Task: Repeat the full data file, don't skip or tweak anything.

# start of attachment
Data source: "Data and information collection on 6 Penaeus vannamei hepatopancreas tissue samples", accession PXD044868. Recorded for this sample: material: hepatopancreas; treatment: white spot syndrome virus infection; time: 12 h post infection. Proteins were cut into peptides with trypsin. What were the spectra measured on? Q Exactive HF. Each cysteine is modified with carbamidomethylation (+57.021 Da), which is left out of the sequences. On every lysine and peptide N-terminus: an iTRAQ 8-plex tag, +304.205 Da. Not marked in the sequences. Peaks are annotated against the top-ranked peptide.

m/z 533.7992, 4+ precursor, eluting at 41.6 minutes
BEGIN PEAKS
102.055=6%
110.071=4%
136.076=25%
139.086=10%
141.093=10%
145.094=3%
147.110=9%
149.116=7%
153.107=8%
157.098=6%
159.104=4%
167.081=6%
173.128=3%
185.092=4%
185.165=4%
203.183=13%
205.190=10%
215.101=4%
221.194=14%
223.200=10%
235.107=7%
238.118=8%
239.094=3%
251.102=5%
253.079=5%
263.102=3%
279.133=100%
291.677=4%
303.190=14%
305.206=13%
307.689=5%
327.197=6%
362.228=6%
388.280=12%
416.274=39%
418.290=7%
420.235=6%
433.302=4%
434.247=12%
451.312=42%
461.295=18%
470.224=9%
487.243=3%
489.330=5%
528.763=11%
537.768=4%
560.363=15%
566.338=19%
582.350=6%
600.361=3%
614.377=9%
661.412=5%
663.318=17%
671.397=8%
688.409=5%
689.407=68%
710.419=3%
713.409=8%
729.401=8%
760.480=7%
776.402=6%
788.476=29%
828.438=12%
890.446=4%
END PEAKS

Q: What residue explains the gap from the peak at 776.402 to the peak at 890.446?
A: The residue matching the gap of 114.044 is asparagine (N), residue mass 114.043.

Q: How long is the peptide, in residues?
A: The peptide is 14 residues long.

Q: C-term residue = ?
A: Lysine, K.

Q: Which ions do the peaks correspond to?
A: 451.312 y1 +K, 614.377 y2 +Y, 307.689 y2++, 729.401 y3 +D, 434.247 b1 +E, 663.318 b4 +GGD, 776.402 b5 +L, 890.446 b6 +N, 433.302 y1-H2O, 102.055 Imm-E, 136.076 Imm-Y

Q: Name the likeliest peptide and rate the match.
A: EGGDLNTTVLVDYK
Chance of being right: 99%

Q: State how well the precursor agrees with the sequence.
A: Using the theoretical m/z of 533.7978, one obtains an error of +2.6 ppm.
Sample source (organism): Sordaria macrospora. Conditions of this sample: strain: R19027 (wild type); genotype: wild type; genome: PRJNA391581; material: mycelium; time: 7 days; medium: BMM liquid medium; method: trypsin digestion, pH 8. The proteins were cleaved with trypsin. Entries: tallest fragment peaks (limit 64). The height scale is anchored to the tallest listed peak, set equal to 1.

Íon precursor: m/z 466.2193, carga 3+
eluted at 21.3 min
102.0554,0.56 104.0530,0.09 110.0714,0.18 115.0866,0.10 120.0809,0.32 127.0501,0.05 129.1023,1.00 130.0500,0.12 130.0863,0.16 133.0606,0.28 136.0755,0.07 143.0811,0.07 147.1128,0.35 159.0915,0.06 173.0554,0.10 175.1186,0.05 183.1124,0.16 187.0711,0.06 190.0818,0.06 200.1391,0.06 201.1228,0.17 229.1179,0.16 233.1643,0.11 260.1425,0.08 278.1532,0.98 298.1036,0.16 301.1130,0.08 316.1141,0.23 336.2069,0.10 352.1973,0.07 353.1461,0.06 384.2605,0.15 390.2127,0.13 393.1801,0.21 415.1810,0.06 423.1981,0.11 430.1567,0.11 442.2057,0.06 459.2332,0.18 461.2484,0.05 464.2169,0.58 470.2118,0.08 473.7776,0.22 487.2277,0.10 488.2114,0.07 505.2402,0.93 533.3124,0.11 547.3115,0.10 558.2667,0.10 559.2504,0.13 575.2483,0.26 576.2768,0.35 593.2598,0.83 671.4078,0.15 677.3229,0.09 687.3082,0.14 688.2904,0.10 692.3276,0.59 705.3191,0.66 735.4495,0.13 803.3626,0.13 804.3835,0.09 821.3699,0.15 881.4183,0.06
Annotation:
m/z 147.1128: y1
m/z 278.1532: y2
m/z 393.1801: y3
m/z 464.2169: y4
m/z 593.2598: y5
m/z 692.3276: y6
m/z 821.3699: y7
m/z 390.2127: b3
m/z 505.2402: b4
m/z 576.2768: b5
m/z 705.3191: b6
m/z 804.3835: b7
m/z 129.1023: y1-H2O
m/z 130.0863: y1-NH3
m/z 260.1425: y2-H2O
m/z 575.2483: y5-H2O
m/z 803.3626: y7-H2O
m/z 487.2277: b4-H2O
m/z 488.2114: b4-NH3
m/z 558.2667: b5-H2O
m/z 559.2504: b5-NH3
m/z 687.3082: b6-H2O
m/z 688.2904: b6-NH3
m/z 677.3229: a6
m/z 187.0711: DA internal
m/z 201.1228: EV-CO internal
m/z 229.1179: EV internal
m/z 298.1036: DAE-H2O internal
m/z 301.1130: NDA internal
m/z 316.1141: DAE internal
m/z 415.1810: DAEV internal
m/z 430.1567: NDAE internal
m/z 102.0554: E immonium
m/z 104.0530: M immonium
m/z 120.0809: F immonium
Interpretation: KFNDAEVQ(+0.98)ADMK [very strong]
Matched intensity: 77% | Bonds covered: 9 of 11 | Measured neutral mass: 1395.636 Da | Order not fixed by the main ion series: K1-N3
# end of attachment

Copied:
Data source: "Data and information collection on 6 Penaeus vannamei hepatopancreas tissue samples", accession PXD044868. Recorded for this sample: material: hepatopancreas; treatment: white spot syndrome virus infection; time: 12 h post infection. Proteins were cut into peptides with trypsin. What were the spectra measured on? Q Exactive HF. Each cysteine is modified with carbamidomethylation (+57.021 Da), which is left out of the sequences. On every lysine and peptide N-terminus: an iTRAQ 8-plex tag, +304.205 Da. Not marked in the sequences. Peaks are annotated against the top-ranked peptide.

m/z 533.7992, 4+ precursor, eluting at 41.6 minutes
BEGIN PEAKS
102.055=6%
110.071=4%
136.076=25%
139.086=10%
141.093=10%
145.094=3%
147.110=9%
149.116=7%
153.107=8%
157.098=6%
159.104=4%
167.081=6%
173.128=3%
185.092=4%
185.165=4%
203.183=13%
205.190=10%
215.101=4%
221.194=14%
223.200=10%
235.107=7%
238.118=8%
239.094=3%
251.102=5%
253.079=5%
263.102=3%
279.133=100%
291.677=4%
303.190=14%
305.206=13%
307.689=5%
327.197=6%
362.228=6%
388.280=12%
416.274=39%
418.290=7%
420.235=6%
433.302=4%
434.247=12%
451.312=42%
461.295=18%
470.224=9%
487.243=3%
489.330=5%
528.763=11%
537.768=4%
560.363=15%
566.338=19%
582.350=6%
600.361=3%
614.377=9%
661.412=5%
663.318=17%
671.397=8%
688.409=5%
689.407=68%
710.419=3%
713.409=8%
729.401=8%
760.480=7%
776.402=6%
788.476=29%
828.438=12%
890.446=4%
END PEAKS

Q: What residue explains the gap from the peak at 776.402 to the peak at 890.446?
A: The residue matching the gap of 114.044 is asparagine (N), residue mass 114.043.

Q: How long is the peptide, in residues?
A: The peptide is 14 residues long.

Q: C-term residue = ?
A: Lysine, K.

Q: Which ions do the peaks correspond to?
A: 451.312 y1 +K, 614.377 y2 +Y, 307.689 y2++, 729.401 y3 +D, 434.247 b1 +E, 663.318 b4 +GGD, 776.402 b5 +L, 890.446 b6 +N, 433.302 y1-H2O, 102.055 Imm-E, 136.076 Imm-Y

Q: Name the likeliest peptide and rate the match.
A: EGGDLNTTVLVDYK
Chance of being right: 99%

Q: State how well the precursor agrees with the sequence.
A: Using the theoretical m/z of 533.7978, one obtains an error of +2.6 ppm.
Sample source (organism): Sordaria macrospora. Conditions of this sample: strain: R19027 (wild type); genotype: wild type; genome: PRJNA391581; material: mycelium; time: 7 days; medium: BMM liquid medium; method: trypsin digestion, pH 8. The proteins were cleaved with trypsin. Entries: tallest fragment peaks (limit 64). The height scale is anchored to the tallest listed peak, set equal to 1.

Íon precursor: m/z 466.2193, carga 3+
eluted at 21.3 min
102.0554,0.56 104.0530,0.09 110.0714,0.18 115.0866,0.10 120.0809,0.32 127.0501,0.05 129.1023,1.00 130.0500,0.12 130.0863,0.16 133.0606,0.28 136.0755,0.07 143.0811,0.07 147.1128,0.35 159.0915,0.06 173.0554,0.10 175.1186,0.05 183.1124,0.16 187.0711,0.06 190.0818,0.06 200.1391,0.06 201.1228,0.17 229.1179,0.16 233.1643,0.11 260.1425,0.08 278.1532,0.98 298.1036,0.16 301.1130,0.08 316.1141,0.23 336.2069,0.10 352.1973,0.07 353.1461,0.06 384.2605,0.15 390.2127,0.13 393.1801,0.21 415.1810,0.06 423.1981,0.11 430.1567,0.11 442.2057,0.06 459.2332,0.18 461.2484,0.05 464.2169,0.58 470.2118,0.08 473.7776,0.22 487.2277,0.10 488.2114,0.07 505.2402,0.93 533.3124,0.11 547.3115,0.10 558.2667,0.10 559.2504,0.13 575.2483,0.26 576.2768,0.35 593.2598,0.83 671.4078,0.15 677.3229,0.09 687.3082,0.14 688.2904,0.10 692.3276,0.59 705.3191,0.66 735.4495,0.13 803.3626,0.13 804.3835,0.09 821.3699,0.15 881.4183,0.06
Annotation:
m/z 147.1128: y1
m/z 278.1532: y2
m/z 393.1801: y3
m/z 464.2169: y4
m/z 593.2598: y5
m/z 692.3276: y6
m/z 821.3699: y7
m/z 390.2127: b3
m/z 505.2402: b4
m/z 576.2768: b5
m/z 705.3191: b6
m/z 804.3835: b7
m/z 129.1023: y1-H2O
m/z 130.0863: y1-NH3
m/z 260.1425: y2-H2O
m/z 575.2483: y5-H2O
m/z 803.3626: y7-H2O
m/z 487.2277: b4-H2O
m/z 488.2114: b4-NH3
m/z 558.2667: b5-H2O
m/z 559.2504: b5-NH3
m/z 687.3082: b6-H2O
m/z 688.2904: b6-NH3
m/z 677.3229: a6
m/z 187.0711: DA internal
m/z 201.1228: EV-CO internal
m/z 229.1179: EV internal
m/z 298.1036: DAE-H2O internal
m/z 301.1130: NDA internal
m/z 316.1141: DAE internal
m/z 415.1810: DAEV internal
m/z 430.1567: NDAE internal
m/z 102.0554: E immonium
m/z 104.0530: M immonium
m/z 120.0809: F immonium
Interpretation: KFNDAEVQ(+0.98)ADMK [very strong]
Matched intensity: 77% | Bonds covered: 9 of 11 | Measured neutral mass: 1395.636 Da | Order not fixed by the main ion series: K1-N3